In 1995, Indiana University, through the Judson Mead Geologic Field Station, instituted a 400 km2 (160-mi2) Demonstration Watershed in part of the Willow Creek Drainage, Madison County, Montana. While the watershed is used extensively as part of our field instruction, the materials and data are available for use by other groups. Please contact the field station for other resources related to the WCDW such as aerial photographs, field photographs, well logs, stream gaging station descriptions, and data achieves.
The Willow Creek Demonstration watershed was created in cooperation with the U.S. Forest Service (USFS), the Natural Resources Conservation Service (NRCS), and the Madison Conservation District. From the outset, the Willow Creek Demonstration Watershed (WCDW) has been designed to facilitate three basic components of the Judson Mead Geologic Field Station: teaching, research, and outreach. Integral with the design of the watershed was the development of a state-of-the-art curriculum aimed at interdisciplinary training in environmental science (Douglas et al., 1996). The new field course, Geological Science G329, which has become highly successful, utilizes the WCDW for instruction that includes collection and analysis of data on: bedrock and surficial geology, slope stability, vegetation, water budgets, surface–and ground–water quality, biologic conditions of streams and riparian habitats, and land use. The WCDW also became a focus of the environmental component of G429e, introduced at this same time. A number of research projects have also been initiated including hydrologic studies, the geologic framework of the area (Douglas et al., 1997; Elliott, 1998a, 1998b; Elliott et al., 2002), and remote sensing studies coupled with WCDW data to develop a physically based model for forecasting timing and patterns of snowmelt in the headwaters of the drainage (Letsinger, 2001).
The WCDW is typical of many snowmelt-driven intermontane drainage systems in the northern Rocky Mountains region whose natural ecosystems are being increasingly influenced by human impacts, and where issues of land-use management and resource exploitation are at a critical juncture (e.g., Adams, 1995). By clearly understanding how natural systems interact with human activities in the geologically and climatologically complex setting, it will be possible to effectively evaluate the effects of land use on the area and ultimately improve management practices within the entire region.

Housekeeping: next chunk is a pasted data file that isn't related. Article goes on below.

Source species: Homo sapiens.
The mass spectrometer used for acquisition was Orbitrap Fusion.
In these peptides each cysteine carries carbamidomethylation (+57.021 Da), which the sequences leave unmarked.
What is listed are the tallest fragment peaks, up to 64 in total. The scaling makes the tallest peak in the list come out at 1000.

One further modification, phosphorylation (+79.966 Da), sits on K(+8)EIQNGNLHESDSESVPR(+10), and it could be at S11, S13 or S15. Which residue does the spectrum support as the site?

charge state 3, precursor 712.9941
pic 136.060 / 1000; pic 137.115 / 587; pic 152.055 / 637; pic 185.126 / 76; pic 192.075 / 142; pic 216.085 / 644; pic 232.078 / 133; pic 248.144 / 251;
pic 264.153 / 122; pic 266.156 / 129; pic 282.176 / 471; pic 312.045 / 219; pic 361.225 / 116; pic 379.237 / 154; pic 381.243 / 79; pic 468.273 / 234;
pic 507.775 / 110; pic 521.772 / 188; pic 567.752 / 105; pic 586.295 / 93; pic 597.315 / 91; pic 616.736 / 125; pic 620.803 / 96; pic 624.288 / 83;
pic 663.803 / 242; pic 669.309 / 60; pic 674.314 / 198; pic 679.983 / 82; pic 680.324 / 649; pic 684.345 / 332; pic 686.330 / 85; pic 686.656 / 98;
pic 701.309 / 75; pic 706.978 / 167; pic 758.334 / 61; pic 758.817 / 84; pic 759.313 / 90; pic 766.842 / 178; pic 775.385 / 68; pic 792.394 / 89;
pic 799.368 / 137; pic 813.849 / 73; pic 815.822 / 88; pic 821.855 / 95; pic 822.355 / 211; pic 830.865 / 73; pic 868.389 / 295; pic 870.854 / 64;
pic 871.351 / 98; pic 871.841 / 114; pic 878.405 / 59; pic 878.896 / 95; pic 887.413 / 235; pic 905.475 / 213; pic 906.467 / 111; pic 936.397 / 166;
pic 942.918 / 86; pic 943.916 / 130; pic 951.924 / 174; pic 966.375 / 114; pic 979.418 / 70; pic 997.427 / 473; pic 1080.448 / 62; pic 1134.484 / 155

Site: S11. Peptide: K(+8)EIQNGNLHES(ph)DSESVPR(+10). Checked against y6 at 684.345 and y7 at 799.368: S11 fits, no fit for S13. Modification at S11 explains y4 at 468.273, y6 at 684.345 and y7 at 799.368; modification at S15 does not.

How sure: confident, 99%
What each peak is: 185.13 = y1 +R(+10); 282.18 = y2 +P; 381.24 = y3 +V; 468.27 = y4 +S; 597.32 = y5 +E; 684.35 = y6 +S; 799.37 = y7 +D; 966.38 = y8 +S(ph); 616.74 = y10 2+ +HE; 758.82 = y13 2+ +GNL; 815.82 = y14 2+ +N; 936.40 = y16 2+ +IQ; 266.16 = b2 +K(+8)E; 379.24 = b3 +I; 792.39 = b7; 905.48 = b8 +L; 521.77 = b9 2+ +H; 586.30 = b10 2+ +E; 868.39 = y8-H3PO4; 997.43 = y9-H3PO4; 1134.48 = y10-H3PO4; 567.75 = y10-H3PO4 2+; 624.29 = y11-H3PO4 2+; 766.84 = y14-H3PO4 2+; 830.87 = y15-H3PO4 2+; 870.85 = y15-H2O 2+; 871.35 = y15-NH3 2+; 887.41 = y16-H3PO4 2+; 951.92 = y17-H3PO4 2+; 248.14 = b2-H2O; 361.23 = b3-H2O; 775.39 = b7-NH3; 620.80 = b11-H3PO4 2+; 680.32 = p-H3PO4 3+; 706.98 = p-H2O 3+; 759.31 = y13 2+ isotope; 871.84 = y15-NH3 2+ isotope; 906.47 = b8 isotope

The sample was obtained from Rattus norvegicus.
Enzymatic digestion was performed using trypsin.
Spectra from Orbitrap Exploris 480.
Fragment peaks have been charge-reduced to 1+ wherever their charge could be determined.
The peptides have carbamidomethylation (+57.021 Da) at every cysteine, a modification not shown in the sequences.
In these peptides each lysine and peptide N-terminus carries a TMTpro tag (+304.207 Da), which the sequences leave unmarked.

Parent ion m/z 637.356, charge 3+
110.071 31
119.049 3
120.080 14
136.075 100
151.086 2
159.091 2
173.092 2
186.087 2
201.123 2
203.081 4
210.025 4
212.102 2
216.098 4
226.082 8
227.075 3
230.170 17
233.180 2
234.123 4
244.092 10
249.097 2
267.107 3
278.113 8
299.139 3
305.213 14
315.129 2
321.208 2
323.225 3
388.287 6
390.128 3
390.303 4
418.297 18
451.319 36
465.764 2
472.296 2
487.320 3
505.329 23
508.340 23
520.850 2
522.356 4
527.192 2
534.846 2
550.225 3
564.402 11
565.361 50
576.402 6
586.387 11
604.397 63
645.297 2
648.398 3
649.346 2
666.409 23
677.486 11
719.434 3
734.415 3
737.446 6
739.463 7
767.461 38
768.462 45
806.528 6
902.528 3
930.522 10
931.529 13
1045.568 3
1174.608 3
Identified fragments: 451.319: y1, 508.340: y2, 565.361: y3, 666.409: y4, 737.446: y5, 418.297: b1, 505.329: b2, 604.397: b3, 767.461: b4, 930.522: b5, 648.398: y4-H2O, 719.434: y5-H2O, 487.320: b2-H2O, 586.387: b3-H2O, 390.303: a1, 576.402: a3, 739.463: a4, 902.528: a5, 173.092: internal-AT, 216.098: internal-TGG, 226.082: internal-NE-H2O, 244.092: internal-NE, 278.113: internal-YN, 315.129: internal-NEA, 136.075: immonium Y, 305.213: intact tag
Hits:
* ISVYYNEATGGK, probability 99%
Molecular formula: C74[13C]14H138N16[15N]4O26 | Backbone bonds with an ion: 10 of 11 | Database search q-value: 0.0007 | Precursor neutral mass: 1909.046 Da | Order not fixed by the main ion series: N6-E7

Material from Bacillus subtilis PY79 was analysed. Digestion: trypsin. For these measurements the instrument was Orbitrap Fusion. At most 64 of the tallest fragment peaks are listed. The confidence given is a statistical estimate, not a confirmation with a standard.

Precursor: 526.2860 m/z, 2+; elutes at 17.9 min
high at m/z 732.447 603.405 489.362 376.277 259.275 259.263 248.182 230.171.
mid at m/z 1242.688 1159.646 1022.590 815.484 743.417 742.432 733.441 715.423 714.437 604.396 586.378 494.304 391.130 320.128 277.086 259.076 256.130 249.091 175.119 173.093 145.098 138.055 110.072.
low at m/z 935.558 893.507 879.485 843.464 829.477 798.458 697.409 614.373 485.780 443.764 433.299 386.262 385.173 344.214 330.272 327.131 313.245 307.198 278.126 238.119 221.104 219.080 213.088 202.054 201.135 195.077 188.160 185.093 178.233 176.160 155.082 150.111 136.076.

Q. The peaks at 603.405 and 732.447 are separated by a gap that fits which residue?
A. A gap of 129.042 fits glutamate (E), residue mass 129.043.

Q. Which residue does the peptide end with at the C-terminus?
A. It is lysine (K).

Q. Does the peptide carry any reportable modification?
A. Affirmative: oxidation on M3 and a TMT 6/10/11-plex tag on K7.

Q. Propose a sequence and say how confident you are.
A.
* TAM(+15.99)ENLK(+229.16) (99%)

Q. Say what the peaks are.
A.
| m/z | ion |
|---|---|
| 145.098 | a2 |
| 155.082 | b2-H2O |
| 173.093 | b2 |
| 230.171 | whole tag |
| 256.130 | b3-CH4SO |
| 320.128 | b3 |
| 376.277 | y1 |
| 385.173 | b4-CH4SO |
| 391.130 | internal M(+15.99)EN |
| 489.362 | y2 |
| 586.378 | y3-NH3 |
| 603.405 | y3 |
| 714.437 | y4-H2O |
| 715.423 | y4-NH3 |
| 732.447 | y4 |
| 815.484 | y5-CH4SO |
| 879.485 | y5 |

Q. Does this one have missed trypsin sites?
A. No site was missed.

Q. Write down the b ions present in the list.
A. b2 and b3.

Curriculum Development for Interdisciplinary Field Courses in Environmental Geosciences Douglas, Olyphant, Suttner, and Boone), NSF- Div. Undergraduate Education, 6/96 - 5/99, $130,000
Field and Laboratory Equipment for Student Training in Environmental Geosciences (Douglas, Olyphant, Brophy, and Suttner), NSF- Div. Undergraduate Education, 6/97 - 5/99, $48,524
Field and Laboratory Equipment for Student Training in Environmental Geosciences (Douglas, Olyphant, Brophy, and Suttner), RUGS (match by IU for NSF funds), 6/97 - 5/99, $48,524
Our approach to the study of the Willow Creek Watershed is long term, beginning with the installation of permanent monitoring sites in 1995. The kinds of opportunities that can be pursued in the future are quite varied and exciting. Because the WCDW is not a sterile laboratory, we have the opportunity to apply research to real–world problems in the region.
The conditions in the WCDW typify the complex physical interactions that take place in areas that span from high alpine to high planes. Funding to create the watershed came from the alumni of the field programs, the State of Montana, Indiana University, and the National Science Foundation. Students and faculty of Indiana University Department of Geological Sciences have installed permanent stations for monitoring hydrologic and weather conditions in the watershed; these comprise diverse set of permanent instrument arrays are located in the Willow Creek watershed. A long-standing, formal Memorandum of Understanding between the university and several federal and local government agencies and local ranchers is involved in this instrumented watershed. We have been conducting research, teaching, and outreach, based on the unique data available in the watershed, for the past eight years.